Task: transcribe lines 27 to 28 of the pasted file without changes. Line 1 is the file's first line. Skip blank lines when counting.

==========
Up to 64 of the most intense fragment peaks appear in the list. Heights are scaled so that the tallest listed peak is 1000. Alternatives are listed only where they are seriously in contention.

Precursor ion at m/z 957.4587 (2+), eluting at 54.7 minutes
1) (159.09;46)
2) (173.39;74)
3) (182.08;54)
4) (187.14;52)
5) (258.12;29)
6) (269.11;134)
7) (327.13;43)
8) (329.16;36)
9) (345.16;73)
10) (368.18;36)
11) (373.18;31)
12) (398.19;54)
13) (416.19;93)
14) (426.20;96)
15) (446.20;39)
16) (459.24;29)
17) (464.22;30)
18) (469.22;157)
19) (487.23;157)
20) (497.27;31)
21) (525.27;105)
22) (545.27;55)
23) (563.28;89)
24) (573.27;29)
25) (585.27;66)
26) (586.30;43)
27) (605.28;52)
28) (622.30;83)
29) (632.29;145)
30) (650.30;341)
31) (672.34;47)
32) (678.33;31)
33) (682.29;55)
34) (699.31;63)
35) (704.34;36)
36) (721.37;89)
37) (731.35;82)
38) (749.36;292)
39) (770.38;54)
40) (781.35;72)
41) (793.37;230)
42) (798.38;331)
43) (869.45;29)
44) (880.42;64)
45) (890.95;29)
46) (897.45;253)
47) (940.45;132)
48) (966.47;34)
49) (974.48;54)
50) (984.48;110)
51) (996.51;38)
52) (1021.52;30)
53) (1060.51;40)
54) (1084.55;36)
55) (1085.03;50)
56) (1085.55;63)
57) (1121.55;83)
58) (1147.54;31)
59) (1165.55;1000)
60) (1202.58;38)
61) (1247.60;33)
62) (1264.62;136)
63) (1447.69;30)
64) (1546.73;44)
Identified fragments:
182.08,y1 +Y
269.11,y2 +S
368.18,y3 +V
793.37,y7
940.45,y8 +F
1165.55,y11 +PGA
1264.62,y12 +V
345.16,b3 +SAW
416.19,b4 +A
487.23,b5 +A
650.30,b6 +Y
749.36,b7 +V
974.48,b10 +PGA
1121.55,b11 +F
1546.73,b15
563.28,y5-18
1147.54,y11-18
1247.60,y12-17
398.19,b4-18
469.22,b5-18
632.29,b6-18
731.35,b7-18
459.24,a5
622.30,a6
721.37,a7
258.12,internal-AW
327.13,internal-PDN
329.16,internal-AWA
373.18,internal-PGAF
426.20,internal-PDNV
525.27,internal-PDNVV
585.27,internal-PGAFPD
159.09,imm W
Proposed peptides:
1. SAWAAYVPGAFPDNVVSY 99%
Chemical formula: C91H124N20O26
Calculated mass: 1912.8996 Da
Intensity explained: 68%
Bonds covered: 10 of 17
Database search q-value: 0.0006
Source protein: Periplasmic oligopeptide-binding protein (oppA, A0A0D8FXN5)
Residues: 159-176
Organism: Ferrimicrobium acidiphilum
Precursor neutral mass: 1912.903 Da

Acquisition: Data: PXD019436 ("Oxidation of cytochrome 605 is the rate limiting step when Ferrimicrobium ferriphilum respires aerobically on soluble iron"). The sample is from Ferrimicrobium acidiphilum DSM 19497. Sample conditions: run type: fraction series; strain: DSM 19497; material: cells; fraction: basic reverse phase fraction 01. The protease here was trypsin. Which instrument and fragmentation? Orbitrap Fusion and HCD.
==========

25) (585.27;66)
26) (586.30;43)